Getting out of the shower and pulling on a bunch of crab shells really doesn’t sound like fun. But what if you could do that, and have it look like any other athletic-style shirt? Bonus: the shirt is naturally antimicrobial, antifungal and antibacterial, so if you really hate doing laundry, you can stay fresh a little longer. A company in Alaska, Tidal Vision, is doing something really interesting with the tons of byproducts from the fishing industry. Chitoskin shirts, made from crab and shrimp shells, are just one of their innovative products. Wallets and belts made out of fish leather are another.
Tidal Vision is using new technologies to add value to fisheries that are already trying to be sustainable. By giving them a way to reduce waste, they can benefit from the upcycling of their byproducts—like fish skin and crab shells. Tidal Vision was founded in Alaska, where two billion pounds of fishery byproducts such as skins, bones, and shells are dumped into the ocean annually.
Founder and CEO Craig Kasberg said, “I grew up in a coastal community in Southeast Alaska, where we rely on ocean sustainability for our food, culture, traditions, and economy. I have been working on commercial salmon, halibut, and crab boats since I was 15 years old. My love for the sea started at a young age, in part I’m sure, to growing up how I did.”
Related: Bureo launches the world’s first skateboard made from recycled fishing nets
The idea for Tidal Vision, Kasberg continues, didn’t come by looking for a way to make textiles. Instead, it came from looking at the byproducts the seafood industry dumps into the ocean and wondering how we could use that waste for something better. Fish skin leather—or “aquatic leather”—is just one way to upcycle the waste. The leather is used to make wallets, cell phone holders, and belts, but in the future, they hope to team up with craftsmen to bring a limited edition of shoes, boots and more.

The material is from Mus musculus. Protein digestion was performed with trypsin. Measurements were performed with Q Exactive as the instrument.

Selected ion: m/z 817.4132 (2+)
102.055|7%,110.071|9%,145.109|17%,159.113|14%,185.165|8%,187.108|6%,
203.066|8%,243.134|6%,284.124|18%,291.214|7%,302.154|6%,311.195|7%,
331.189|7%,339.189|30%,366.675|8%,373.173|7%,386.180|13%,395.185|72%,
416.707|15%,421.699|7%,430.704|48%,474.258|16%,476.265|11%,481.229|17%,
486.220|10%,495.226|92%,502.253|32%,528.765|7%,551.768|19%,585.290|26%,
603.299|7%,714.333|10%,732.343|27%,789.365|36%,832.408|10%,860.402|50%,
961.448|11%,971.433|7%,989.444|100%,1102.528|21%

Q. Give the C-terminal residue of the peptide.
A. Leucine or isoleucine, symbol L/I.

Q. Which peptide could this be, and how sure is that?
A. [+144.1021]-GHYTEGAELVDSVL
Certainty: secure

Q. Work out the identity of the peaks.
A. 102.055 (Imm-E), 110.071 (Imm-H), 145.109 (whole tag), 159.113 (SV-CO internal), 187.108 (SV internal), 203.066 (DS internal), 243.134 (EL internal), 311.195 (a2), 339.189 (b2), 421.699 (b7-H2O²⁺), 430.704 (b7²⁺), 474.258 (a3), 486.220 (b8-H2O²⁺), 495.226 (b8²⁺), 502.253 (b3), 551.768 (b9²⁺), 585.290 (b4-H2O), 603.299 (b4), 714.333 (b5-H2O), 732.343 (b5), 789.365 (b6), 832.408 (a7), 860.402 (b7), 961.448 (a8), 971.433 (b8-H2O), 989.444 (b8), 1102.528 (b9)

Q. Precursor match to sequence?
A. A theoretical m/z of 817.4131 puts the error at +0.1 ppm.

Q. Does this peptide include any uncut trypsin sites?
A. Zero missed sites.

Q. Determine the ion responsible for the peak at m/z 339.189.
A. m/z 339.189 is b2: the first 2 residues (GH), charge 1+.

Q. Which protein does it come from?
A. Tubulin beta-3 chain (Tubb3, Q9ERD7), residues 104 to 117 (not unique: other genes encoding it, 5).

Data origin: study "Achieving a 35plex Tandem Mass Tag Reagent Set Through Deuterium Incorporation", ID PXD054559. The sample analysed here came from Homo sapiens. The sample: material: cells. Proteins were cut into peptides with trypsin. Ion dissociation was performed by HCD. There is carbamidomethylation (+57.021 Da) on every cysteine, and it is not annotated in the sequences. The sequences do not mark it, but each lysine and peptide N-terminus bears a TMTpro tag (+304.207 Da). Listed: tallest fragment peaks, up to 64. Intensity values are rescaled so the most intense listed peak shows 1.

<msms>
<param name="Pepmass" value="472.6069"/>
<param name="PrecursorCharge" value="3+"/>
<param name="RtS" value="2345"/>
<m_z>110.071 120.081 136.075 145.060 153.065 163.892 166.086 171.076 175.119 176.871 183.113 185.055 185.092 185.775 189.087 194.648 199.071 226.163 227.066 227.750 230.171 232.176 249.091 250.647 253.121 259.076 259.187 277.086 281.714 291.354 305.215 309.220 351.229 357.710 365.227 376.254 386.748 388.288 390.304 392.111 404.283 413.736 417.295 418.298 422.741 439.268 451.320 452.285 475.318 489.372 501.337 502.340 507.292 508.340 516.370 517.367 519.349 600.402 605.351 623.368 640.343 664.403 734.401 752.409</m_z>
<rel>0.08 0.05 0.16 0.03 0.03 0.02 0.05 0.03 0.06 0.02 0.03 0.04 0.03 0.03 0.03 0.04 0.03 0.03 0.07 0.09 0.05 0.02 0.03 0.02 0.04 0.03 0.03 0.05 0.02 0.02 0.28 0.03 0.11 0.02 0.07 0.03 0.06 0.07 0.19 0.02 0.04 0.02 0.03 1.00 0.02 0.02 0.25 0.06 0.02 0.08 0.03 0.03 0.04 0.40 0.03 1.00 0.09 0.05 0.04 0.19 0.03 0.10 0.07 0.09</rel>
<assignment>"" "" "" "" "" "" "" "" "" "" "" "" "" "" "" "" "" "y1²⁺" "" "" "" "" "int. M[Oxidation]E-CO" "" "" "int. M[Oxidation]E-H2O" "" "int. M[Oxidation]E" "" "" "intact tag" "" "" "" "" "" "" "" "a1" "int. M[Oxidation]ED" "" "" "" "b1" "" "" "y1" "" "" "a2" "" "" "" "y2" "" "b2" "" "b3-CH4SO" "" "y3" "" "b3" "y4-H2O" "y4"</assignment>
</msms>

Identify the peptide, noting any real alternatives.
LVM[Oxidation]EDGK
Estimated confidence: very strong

Tanning fish leather isn’t easy. According to the Tidal Visions website, the first step in the 24-step “proprietary tanning formula” includes removing all the scales and natural fish oils from the salmon skins. Then a “secret blend” of natural vegetable-based tanning oils take the fish oils place and the tanning process begins. This process produces the highest durability while ensuring that the coloring, natural (silver), or brown (shown above), is absorbed all the way through the salmon hide.
Chitosan (pronounced Kyte-Oh-San) is the material extracted from crab and shrimp shells. Rather than coat a garment with the material, Chitoskin incorporates it right into the threads, creating a stronger and naturally odor-resistant fabric.
Kasberg said that using our ocean’s resources to their fullest potential is huge. No one likes waste. “It is a shame that billions of pounds is ground up and dumped into the ocean annually,” he said. ” But, reducing waste alone isn’t enough to excite me. I wanted to encourage sustainable fishing, and promote sustainable fishing with our products.” Tidal Vision isn’t stopping at just making products out of seafood waste. There are environmental remediation uses for the mining industry for which our Chitosan extraction method can open the doors.
+ Tidal Vision on Kickstarter
+ Tidal Vision USA
Images and video via Tidal Vision USA